From the outset, legal experts said the case faced long odds, running headfirst into barriers that are built into federal law and protect gun companies from most litigation.
The case, brought by the families of those killed in the massacre at Sandy Hook Elementary School in Connecticut, seeks to hold responsible the companies that made and sold the weapon used in the attack, in part by unearthing documents they hoped would reveal the gun industry’s inner workings.
The families acknowledged the hurdles they faced, but saw the lawsuit as a gamble worth taking.
Now, after winding through the courts for nearly seven years, the suit has yielded an offer: Remington, which made the AR-15-style Bushmaster that was used in the 2012 attack, has proposed settling with the families for $33 million as a trial date looms.
The company’s offer underscores the viability of the novel strategy the families have adopted to pierce the legal shield that guards gun makers, offering a potential road map to the survivors and relatives of victims involved in other mass shootings.
The Sandy Hook plaintiffs are considering the offer, which includes $3.66 million apiece for each of the nine families who are pursuing the suit. But a lawyer for the families, Joshua D. Koskoff, added that his clients were still moving “full-steam ahead” toward trial.
The families have long said that they want a jury to see the company’s behind-the-scenes communications, including, possibly, those in which they outline plans for marketing the weapon — a central component of the suit.
“One glaring inadequacy about the offer, among many,” Mr. Koskoff said, “is that it doesn’t contain a provision for full access to all documents.” Any agreement would have to include that access, he added.
Lawyers for Remington, which is in bankruptcy, declined to comment on the offer. The company has previously argued that the claims raised by the families fall squarely within the protections provided by federal law, which the gun industry’s supporters described as a critical defense against predatory or politically driven lawsuits.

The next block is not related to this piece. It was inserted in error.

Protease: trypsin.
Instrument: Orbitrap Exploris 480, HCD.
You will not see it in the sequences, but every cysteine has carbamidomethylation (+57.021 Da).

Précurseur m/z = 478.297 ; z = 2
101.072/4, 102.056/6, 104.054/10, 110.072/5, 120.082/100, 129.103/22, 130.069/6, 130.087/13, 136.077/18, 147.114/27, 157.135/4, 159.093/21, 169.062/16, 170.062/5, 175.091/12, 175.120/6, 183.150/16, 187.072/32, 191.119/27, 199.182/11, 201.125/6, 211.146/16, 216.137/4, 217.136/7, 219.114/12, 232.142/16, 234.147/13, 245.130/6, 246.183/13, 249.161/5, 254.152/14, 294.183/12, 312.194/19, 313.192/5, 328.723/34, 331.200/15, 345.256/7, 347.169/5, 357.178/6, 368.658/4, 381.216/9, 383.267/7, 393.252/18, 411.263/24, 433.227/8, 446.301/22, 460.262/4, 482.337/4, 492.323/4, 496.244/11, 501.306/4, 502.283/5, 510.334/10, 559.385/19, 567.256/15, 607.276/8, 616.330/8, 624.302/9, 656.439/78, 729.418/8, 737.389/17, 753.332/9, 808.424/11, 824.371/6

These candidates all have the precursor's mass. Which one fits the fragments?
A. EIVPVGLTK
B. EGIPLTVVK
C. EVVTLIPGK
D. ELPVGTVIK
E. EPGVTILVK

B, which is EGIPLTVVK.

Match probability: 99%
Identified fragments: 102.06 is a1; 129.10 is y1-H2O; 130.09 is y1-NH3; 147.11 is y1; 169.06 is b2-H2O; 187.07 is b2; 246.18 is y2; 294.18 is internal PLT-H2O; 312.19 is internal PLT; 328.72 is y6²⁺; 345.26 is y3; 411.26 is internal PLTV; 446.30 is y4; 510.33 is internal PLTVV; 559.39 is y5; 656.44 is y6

Remington’s lawyers have said the families are trying to obtain internal company documents without any justification to do so. In one recent court filing, the lawyers said the families’ suit did not contain any evidence that the gunman “even saw Remington’s advertisements — much less was inspired by them to commit mass murder.”
The case is being watched closely as the United States continues to be gripped by the anguish stirred by recurring mass shootings and the political rancor surrounding the ownership and use of guns. And the interest has only intensified through the many legal twists and turns the case has endured, surviving far longer than other litigation brought after a mass shooting.
The families argue that Remington marketed the assault rifle in a way that was meant to appeal to troubled young men like the 20-year-old who stormed into the elementary school in Newtown, Conn., killing 20 first graders and six adults in a spray of gunfire that saw 154 rounds fired off in under five minutes.
The suit seizes on an exception built into federal law that allows for litigation over sales and marketing practices that violate state or federal laws. The families contend that Remington’s practices violated a Connecticut consumer law that prohibited businesses from marketing or promoting their products in a way that encouraged illegal behavior.